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A sight to give you nightmares: inside the Frankfurt Book Fair (photo by Arielinson – Own work, CC BY-SA 4.0)

The Frankfurt Book Fair has been running for so many years, that a standard greeting when you meet someone is “how many Frankfurts have you been to?”, with a response such as “This is my 20th Frankfurt”. I’d love to say that attending more Frankfurts improves you in some way, but I don’t think it does. Incidentally, it is remarkable how the Book Fair is simply abbreviated to “Frankfurt”, to publishing colleagues, and they know exactly what you mean.

Every Frankfurt Book Fair is similar, in these respects:

  • Hotel prices typically double for the week of the Book Fair, compared to usual Frankfurt prices. Alternatively, you can find a room 25km from the event, which isn’t cheap either.
  • Every year there is a vast queue at the entrance on the first morning, and it takes up to 30 minutes to get through the ticket barriers.
  • Every day of the Fair at around 5pm an alcoholic haze descends over the halls, as many stands start providing free beer and wine.
  • Outside of the Fair, many hotels are full of meetings held by publishers to take advantage of all the visitors to the Fair, without the bother of attending the show itself.
  • If you have a stand, you pay extra for everything, including a waste bin.
  • Meetings are booked every half an hour. Assuming all your meetings are in the same hall, you require 5-7 minutes to get to the next meeting. If you allow for five minutes for exchanging niceties, you are then left with 20 minutes for your meeting. In that time, you have to remember what you were talking about last time, and make notes from the current meeting. If you try to book meetings in more than one hall, you will regret it – it can take 20 minutes or more to get to another hall, before you find the relevant stand.
  • To make the most of the Fair, you move from meetings during the day, to early drinks at a local hotel, to a separate dinner, and very keen attendees have been known to have breakfast meetings and even to go to two dinners in one evening.
  • There is a lot of one-upmanship at the Fair. I remember the Dorling Kindersley stand at Frankfurt, when DK was in its prime, being completely enclosed. All the Fair meeting slots had been booked in advance, so there was no point in stopping at the stand in the hope of meeting someone. Attendees tell you proudly “I’ve got 25 meetings booked”, something I’ve only managed if I include chatting to the cloakroom attendant and the security guards as separate meetings.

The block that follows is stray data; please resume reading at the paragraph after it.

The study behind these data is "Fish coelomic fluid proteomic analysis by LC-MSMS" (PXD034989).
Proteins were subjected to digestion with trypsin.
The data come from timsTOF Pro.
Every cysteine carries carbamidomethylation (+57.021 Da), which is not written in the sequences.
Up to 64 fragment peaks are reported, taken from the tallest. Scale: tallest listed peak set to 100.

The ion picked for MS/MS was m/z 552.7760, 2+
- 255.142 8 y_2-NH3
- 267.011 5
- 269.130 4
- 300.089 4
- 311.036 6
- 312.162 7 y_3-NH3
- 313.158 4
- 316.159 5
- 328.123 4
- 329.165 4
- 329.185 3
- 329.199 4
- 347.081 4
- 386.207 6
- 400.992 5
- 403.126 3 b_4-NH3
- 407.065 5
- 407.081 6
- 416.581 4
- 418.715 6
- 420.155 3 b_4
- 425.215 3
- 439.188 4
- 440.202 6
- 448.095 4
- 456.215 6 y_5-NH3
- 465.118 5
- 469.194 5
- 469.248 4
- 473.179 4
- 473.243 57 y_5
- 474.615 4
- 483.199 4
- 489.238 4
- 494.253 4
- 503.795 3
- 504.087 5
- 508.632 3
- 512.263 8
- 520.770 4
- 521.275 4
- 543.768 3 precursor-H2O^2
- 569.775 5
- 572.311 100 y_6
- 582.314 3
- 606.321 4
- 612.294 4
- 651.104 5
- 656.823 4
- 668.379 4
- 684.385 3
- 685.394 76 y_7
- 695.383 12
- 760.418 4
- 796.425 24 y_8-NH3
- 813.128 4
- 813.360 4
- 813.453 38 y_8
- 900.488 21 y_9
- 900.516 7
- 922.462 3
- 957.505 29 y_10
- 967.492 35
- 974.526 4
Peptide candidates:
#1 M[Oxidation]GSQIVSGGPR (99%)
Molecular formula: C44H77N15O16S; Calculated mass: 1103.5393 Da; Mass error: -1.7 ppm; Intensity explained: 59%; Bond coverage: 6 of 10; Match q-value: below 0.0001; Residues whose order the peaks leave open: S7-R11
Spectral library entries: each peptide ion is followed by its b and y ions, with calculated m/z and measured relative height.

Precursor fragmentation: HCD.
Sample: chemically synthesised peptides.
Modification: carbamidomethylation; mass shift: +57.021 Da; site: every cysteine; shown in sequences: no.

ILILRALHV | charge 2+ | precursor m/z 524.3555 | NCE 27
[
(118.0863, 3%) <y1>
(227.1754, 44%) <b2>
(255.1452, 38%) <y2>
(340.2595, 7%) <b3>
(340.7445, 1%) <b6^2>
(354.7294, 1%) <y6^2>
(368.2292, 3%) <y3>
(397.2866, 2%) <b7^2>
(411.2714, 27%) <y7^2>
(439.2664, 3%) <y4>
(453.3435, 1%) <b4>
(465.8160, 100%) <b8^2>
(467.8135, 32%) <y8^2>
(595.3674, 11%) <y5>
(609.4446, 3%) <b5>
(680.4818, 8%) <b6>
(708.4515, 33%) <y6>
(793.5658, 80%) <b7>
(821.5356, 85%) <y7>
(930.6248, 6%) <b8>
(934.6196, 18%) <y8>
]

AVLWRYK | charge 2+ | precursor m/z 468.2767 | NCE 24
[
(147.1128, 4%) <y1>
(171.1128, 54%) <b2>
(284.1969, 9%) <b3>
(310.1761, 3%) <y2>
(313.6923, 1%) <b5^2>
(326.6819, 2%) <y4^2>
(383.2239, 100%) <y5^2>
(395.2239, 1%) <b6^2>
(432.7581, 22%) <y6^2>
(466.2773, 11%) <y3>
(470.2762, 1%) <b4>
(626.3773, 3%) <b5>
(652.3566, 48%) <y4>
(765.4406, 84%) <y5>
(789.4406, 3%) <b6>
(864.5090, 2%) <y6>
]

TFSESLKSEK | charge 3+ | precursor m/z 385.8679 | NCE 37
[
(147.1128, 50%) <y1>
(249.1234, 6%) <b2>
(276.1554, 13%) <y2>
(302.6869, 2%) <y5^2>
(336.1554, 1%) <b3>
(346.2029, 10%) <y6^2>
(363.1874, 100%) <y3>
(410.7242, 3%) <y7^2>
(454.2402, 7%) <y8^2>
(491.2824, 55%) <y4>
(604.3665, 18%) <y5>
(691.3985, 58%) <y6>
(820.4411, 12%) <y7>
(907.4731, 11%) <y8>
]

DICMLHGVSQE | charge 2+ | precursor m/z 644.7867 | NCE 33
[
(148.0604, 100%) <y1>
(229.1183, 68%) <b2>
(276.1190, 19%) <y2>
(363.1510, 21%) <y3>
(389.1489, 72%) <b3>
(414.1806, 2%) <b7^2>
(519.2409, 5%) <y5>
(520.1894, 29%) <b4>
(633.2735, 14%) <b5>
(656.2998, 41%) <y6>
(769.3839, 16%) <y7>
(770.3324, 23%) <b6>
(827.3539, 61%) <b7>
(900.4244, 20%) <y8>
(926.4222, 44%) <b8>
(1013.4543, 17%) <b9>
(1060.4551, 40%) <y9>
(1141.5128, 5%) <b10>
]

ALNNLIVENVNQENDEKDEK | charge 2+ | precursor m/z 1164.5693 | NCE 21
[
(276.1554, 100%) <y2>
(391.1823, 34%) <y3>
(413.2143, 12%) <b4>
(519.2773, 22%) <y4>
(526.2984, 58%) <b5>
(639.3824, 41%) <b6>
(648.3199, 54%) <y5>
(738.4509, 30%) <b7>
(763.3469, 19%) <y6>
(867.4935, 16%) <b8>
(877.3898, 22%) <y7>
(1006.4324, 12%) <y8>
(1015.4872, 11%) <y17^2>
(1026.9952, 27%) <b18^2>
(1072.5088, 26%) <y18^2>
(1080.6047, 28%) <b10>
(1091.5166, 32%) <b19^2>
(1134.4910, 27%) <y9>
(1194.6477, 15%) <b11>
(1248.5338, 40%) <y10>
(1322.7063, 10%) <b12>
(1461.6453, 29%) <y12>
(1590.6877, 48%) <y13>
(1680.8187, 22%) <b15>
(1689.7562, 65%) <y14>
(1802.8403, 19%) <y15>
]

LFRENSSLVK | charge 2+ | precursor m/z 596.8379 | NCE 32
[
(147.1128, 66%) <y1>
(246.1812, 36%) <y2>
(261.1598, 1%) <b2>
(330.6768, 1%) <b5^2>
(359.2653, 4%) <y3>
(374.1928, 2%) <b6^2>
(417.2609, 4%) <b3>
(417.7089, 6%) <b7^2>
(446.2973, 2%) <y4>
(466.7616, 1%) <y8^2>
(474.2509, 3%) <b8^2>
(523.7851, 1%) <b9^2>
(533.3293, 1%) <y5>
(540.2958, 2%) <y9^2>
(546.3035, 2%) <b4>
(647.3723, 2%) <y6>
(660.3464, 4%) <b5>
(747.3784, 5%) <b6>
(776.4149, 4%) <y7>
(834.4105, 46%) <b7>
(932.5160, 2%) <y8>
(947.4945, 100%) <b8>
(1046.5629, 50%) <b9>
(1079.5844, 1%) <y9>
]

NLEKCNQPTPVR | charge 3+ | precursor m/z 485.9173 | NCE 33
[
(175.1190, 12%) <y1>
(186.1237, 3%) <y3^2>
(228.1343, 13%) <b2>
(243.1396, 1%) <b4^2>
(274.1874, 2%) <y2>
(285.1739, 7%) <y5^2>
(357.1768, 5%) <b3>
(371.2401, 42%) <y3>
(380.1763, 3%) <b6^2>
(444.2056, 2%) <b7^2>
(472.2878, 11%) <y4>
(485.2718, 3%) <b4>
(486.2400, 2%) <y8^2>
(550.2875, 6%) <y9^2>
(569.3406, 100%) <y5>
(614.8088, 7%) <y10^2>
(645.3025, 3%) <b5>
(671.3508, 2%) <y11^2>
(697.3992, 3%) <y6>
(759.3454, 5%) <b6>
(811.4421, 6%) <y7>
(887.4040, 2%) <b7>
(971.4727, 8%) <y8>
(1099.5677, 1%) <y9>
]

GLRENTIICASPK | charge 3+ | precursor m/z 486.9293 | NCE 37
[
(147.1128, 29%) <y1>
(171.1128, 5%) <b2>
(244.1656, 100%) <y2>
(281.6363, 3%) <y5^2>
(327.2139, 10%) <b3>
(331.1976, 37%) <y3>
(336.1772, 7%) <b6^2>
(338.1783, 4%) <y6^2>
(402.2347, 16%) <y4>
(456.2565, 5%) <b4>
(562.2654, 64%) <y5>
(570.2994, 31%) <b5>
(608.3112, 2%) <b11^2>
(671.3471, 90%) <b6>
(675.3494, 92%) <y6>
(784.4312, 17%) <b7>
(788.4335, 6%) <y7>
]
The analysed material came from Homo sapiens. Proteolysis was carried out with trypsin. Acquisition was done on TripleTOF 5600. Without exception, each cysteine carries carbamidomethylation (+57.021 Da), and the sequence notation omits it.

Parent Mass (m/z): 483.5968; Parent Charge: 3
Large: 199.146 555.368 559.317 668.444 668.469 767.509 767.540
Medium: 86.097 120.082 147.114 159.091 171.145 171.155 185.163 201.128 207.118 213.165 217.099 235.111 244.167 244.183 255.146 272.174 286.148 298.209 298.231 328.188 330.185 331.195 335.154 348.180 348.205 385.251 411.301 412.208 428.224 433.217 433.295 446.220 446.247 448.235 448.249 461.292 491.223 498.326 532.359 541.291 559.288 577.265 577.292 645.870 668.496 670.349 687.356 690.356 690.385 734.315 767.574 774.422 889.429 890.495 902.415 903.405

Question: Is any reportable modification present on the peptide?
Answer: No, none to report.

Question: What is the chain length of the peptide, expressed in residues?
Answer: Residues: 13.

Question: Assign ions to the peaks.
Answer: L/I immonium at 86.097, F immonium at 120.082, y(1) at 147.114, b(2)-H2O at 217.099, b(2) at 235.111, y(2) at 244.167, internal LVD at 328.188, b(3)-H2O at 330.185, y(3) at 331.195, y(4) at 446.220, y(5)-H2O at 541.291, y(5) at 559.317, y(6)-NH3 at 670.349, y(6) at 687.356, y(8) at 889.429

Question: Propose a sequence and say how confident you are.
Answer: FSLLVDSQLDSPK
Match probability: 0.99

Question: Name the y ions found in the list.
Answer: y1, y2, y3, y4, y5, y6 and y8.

Was this year different in any way? It’s hard to think of many changes, but here are a few:

  • There was wi-fi across the entire hall. In earlier years, wi-fi for visitors was only available in restricted zones (a bit like smoking zones – you felt vaguely guilty about standing in a wifi zone).
  • As always, the catering was abysmal. On the first day, the only catering outlet in hall 4.2 reported their coffee machine was out of action.
  • Mercifully, the deposit system for glasses, cups and saucers seemed to have ended. But I discovered one of the halls, still operating a crazy deposit scheme, by which you paid a 50c deposit for every cup or glass. You are given a plastic token which is exchanged for money when you return the object. This doubles the number of transactions required, and slows everything down. When you come home you discover several of these tokens in your pocket.
  • This year officially there were 93,000 trade visitors, and 4,000 exhibitors. This felt to me like a considerable reduction on earlier years.

One way to make the Book Fair a little more human is to visit the city itself, which is only a few hundred metres from the Book Fair, but like a different world. In past years I have used a few spare hours to see the Städel Art Gallery, to visit the Frankfurt Opera, or, this year, to see the excellent Museum of Frankfurt.

Despite all the drawbacks, the Frankfurt Book Fair is the most essential event of the year in the academic publishing calendar. There are more societies and publishers than any other show, at least in Europe. So I will be one of the sad types who walks around telling everyone this is my 20th, or 21st, or 22nd Frankfurt. To be honest, I’ve lost count. And then I’ll find a few more of those annoying deposit tokens …